One easy suggestion: Drop the stylized dance preface that introduces the Sweetwater locals, a group that’s required to twirl and leap before corn stalks without the benefit of “Oh, What a Beautiful Mornin’.” Ashford’s trifling choreography turns the townspeople into rubes, easy prey for the Angels of Mercy choir, which does most of the legwork for Jonas’ scams.

While having breakfast at the diner, Jonas becomes smitten with Marva, a waitress who’s raising her son, Boyd (Nicholas Barasch), on her own after the death of her husband in an accident that left her boy dependent on crutches. (The musical’s book, written by Janus Cercone with lyricist Glenn Slater, alters and expands Cercone’s screenplay.) As beautiful as she is resistant to sweet-talkers, Marva is particularly cynical when it comes to phony preachers, after a faith healer blamed Boyd for his failure to cure him.

Jonas, who prides himself on his ability to read people, can’t resist a romantic challenge. He makes a bet with his sister, Sam (Kendra Kassebaum), who masterminds his high-tech evangelical chicanery, on whether he can conquer Marva. Little does he realize that his mercenary nature has a soft spot that an openhearted youngster can slip right into.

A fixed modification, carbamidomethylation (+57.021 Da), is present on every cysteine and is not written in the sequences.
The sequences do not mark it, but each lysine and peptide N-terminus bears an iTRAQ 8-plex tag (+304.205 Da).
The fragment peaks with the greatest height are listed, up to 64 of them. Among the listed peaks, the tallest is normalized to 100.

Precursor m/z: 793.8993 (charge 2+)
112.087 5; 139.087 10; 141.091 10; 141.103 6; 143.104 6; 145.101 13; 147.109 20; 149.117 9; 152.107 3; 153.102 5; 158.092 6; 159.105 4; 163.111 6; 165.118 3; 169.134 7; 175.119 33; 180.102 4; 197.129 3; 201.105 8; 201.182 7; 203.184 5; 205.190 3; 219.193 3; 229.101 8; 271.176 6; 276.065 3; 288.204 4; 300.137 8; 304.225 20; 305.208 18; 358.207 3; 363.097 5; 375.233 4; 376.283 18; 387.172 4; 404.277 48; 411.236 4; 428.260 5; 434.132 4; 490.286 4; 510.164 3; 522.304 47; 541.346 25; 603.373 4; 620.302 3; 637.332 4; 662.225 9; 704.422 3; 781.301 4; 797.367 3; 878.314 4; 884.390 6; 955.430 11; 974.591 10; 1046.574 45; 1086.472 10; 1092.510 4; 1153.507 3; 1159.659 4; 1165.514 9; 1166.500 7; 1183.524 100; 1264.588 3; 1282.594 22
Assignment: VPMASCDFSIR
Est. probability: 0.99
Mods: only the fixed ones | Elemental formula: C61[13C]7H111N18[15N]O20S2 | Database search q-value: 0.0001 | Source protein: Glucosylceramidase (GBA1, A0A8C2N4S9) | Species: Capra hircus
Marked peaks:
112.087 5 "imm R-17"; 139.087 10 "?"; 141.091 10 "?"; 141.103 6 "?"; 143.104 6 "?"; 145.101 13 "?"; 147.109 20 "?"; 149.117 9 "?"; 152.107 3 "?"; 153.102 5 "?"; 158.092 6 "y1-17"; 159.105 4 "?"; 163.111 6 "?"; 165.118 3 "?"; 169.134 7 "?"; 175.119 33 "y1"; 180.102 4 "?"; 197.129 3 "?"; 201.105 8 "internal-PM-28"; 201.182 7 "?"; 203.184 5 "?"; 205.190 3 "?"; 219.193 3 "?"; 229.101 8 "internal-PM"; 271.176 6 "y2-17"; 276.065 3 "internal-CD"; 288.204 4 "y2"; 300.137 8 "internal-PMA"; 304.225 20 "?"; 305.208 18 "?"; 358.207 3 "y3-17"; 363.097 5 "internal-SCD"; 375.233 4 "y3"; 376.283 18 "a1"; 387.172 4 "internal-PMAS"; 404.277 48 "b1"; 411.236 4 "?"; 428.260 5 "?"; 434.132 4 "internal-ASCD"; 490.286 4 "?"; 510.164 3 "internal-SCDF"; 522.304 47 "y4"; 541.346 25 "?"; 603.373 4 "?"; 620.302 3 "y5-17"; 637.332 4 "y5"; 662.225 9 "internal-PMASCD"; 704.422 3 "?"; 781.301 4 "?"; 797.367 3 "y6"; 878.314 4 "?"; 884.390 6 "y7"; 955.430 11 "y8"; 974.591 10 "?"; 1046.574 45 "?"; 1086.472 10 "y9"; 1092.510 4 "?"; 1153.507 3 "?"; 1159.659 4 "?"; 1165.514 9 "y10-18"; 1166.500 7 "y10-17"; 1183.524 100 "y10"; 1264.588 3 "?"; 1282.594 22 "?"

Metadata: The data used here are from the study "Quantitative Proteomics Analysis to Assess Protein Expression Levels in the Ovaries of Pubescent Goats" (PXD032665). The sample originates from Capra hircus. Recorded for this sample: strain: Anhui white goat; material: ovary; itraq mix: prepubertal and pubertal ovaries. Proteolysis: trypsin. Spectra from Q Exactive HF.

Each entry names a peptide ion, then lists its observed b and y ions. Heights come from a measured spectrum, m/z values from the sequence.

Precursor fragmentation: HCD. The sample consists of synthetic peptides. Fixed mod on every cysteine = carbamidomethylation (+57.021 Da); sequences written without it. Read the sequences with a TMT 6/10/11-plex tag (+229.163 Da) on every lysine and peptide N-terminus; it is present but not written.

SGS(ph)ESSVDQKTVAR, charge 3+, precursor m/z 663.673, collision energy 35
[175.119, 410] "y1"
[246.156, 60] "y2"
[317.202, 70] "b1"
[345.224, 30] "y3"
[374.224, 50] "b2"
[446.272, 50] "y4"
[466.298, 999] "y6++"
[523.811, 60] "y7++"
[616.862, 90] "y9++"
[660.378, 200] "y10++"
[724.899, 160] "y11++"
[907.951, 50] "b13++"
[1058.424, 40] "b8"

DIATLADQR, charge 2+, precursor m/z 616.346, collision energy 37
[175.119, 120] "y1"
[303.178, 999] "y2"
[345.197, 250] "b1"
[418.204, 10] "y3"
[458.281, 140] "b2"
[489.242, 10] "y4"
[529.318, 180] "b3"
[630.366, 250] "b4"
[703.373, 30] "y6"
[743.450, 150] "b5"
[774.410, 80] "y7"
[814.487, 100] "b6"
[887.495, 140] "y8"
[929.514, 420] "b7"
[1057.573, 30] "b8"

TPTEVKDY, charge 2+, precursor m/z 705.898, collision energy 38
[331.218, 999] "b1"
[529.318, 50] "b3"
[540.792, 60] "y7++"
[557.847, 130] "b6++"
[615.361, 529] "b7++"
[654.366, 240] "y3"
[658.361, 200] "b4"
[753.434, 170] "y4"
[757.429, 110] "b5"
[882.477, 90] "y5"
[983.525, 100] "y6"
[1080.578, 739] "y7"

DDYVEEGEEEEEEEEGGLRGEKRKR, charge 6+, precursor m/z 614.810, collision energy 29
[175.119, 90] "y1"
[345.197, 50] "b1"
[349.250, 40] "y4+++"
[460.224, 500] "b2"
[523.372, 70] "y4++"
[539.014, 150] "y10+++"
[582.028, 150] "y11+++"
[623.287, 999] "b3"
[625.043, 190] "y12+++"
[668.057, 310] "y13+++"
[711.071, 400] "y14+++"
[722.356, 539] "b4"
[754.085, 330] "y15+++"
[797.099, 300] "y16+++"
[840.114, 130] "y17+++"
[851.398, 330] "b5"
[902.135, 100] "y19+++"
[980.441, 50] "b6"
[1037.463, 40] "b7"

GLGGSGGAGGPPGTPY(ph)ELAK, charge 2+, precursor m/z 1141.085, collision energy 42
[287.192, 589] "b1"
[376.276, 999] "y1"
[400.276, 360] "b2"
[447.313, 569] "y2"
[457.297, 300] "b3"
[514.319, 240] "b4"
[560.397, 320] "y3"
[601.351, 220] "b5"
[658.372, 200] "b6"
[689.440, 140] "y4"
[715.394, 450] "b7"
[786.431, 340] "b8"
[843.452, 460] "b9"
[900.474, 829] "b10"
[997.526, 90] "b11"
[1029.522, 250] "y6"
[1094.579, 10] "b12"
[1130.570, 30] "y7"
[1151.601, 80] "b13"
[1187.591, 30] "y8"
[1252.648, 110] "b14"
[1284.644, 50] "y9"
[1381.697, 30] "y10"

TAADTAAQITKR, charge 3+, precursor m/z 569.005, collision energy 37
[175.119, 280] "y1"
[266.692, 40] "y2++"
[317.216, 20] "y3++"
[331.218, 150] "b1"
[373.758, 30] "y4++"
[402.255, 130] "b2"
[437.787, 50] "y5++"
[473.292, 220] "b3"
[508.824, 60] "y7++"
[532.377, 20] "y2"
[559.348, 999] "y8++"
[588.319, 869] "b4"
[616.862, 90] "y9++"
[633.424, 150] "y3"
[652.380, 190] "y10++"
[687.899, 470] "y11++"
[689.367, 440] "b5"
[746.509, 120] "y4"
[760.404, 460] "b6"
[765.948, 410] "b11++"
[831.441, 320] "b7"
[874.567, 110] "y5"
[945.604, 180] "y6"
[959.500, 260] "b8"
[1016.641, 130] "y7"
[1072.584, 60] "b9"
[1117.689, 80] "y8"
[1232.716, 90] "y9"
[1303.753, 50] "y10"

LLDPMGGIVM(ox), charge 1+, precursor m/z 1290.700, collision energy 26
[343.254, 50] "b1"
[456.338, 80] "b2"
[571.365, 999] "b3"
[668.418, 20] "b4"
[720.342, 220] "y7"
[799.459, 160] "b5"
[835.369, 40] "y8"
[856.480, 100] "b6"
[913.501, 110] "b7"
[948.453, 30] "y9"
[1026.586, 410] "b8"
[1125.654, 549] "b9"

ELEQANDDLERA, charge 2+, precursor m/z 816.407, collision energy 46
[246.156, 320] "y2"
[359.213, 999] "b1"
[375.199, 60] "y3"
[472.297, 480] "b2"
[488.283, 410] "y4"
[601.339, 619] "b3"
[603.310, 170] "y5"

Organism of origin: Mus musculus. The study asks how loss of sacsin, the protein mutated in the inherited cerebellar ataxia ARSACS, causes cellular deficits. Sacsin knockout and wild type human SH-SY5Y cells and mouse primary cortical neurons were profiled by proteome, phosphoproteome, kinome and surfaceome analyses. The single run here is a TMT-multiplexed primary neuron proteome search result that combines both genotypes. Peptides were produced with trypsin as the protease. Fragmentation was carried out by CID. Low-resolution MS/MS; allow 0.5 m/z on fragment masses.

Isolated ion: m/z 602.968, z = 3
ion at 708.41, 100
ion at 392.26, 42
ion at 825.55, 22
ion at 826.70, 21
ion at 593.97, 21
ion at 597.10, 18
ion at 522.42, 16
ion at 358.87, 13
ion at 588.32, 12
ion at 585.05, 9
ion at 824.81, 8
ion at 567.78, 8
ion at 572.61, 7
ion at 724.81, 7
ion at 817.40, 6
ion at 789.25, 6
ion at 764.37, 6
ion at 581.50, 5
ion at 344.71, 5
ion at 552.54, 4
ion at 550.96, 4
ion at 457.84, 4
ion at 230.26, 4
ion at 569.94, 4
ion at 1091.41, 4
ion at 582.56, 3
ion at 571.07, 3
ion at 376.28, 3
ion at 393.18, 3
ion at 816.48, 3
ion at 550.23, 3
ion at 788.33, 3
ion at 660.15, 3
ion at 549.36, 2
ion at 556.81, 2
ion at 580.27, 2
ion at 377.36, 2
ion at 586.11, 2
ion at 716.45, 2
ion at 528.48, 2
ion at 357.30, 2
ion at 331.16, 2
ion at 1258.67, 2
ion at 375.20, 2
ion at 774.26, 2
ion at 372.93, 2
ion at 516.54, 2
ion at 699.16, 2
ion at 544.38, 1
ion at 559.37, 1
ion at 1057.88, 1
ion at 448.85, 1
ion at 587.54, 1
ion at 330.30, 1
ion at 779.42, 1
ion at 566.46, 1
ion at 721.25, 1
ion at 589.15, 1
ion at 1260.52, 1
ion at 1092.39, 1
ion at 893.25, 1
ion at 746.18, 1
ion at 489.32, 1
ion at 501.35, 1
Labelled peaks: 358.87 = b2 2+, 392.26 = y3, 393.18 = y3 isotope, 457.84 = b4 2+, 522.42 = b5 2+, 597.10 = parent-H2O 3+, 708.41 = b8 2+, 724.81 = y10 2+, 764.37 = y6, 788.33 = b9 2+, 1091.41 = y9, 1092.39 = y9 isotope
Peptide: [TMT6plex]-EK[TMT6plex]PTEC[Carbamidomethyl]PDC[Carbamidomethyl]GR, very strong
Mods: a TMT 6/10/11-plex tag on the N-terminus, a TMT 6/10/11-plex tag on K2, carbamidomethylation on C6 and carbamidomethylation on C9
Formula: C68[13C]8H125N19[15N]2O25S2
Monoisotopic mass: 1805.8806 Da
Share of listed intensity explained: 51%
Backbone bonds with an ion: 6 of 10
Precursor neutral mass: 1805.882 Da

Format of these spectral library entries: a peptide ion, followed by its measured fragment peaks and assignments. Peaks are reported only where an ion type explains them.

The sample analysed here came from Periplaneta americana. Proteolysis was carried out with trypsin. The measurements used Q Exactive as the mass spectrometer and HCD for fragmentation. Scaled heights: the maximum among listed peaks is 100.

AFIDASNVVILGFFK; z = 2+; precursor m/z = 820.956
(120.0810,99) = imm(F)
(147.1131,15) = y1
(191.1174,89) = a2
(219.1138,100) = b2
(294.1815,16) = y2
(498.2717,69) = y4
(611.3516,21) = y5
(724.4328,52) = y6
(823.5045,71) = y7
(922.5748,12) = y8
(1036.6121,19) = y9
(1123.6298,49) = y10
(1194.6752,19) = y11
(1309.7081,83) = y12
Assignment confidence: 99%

Esparza plays Jonas as a fast-talking, Al Pacino-styled larcenist in a slick black suit. As frauds go, he’s a pretty transparent one. But his sexy swagger gives him a decided advantage and, anyway, conversion is a fairly rapid phenomenon in these parts. It only takes one house call before Shields’ Marva offers Jonas her hand to hold. But the tougher test will be whether Boyd can redeem the soul of a wayward stranger through the force of his belief in a happy ending for his lonely mom.

Attractive as ever, Shields turns Marva into a down pillow of emotion, all feathery comfort and mushy concern. Her hard-edged retorts wouldn’t scare off a boy scout collecting donations for his troop. With a watery glance, she imparts gallons of musical theater sentiment. You care about her, even though in real life such heartbreaking innocence would undoubtedly get taken to the cleaners.

Marva is “long passed dreamin’,” to borrow a line from Slater’s typically corny lyrics, yet she’s willing to take another shot at love. Shields makes her musical confessions in a voice so tentative that it’s easy to imagine cast members backstage crossing their fingers for her.